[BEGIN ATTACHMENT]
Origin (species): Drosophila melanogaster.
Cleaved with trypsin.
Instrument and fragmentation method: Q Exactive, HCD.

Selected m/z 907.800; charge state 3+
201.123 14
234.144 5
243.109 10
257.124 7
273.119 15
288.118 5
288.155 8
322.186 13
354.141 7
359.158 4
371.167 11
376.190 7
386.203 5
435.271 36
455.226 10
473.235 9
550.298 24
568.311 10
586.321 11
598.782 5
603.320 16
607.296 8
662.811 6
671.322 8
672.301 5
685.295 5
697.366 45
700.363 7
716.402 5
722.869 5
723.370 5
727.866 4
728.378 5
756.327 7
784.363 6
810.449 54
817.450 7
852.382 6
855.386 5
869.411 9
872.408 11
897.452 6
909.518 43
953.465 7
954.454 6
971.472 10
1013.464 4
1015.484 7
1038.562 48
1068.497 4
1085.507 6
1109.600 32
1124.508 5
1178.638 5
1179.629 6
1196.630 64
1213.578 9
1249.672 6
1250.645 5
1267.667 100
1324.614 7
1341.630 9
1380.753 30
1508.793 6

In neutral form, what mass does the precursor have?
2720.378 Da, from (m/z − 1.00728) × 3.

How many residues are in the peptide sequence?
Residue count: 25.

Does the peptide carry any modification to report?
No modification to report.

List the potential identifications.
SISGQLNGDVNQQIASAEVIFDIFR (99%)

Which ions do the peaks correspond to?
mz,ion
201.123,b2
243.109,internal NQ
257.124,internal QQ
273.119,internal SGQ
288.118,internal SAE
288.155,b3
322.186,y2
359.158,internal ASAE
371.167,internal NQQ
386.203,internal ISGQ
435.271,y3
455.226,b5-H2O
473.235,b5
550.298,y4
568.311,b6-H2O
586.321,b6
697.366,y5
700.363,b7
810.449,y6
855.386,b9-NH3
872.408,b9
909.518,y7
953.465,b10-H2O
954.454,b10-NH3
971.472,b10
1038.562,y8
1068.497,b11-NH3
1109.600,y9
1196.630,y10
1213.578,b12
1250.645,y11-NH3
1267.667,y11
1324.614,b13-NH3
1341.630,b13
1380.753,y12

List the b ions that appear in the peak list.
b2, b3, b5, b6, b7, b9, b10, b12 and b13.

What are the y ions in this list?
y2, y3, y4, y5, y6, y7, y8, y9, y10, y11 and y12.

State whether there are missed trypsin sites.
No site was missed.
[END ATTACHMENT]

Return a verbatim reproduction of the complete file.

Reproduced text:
Origin (species): Drosophila melanogaster.
Cleaved with trypsin.
Instrument and fragmentation method: Q Exactive, HCD.

Selected m/z 907.800; charge state 3+
201.123 14
234.144 5
243.109 10
257.124 7
273.119 15
288.118 5
288.155 8
322.186 13
354.141 7
359.158 4
371.167 11
376.190 7
386.203 5
435.271 36
455.226 10
473.235 9
550.298 24
568.311 10
586.321 11
598.782 5
603.320 16
607.296 8
662.811 6
671.322 8
672.301 5
685.295 5
697.366 45
700.363 7
716.402 5
722.869 5
723.370 5
727.866 4
728.378 5
756.327 7
784.363 6
810.449 54
817.450 7
852.382 6
855.386 5
869.411 9
872.408 11
897.452 6
909.518 43
953.465 7
954.454 6
971.472 10
1013.464 4
1015.484 7
1038.562 48
1068.497 4
1085.507 6
1109.600 32
1124.508 5
1178.638 5
1179.629 6
1196.630 64
1213.578 9
1249.672 6
1250.645 5
1267.667 100
1324.614 7
1341.630 9
1380.753 30
1508.793 6

In neutral form, what mass does the precursor have?
2720.378 Da, from (m/z − 1.00728) × 3.

How many residues are in the peptide sequence?
Residue count: 25.

Does the peptide carry any modification to report?
No modification to report.

List the potential identifications.
SISGQLNGDVNQQIASAEVIFDIFR (99%)

Which ions do the peaks correspond to?
mz,ion
201.123,b2
243.109,internal NQ
257.124,internal QQ
273.119,internal SGQ
288.118,internal SAE
288.155,b3
322.186,y2
359.158,internal ASAE
371.167,internal NQQ
386.203,internal ISGQ
435.271,y3
455.226,b5-H2O
473.235,b5
550.298,y4
568.311,b6-H2O
586.321,b6
697.366,y5
700.363,b7
810.449,y6
855.386,b9-NH3
872.408,b9
909.518,y7
953.465,b10-H2O
954.454,b10-NH3
971.472,b10
1038.562,y8
1068.497,b11-NH3
1109.600,y9
1196.630,y10
1213.578,b12
1250.645,y11-NH3
1267.667,y11
1324.614,b13-NH3
1341.630,b13
1380.753,y12

List the b ions that appear in the peak list.
b2, b3, b5, b6, b7, b9, b10, b12 and b13.

What are the y ions in this list?
y2, y3, y4, y5, y6, y7, y8, y9, y10, y11 and y12.

State whether there are missed trypsin sites.
No site was missed.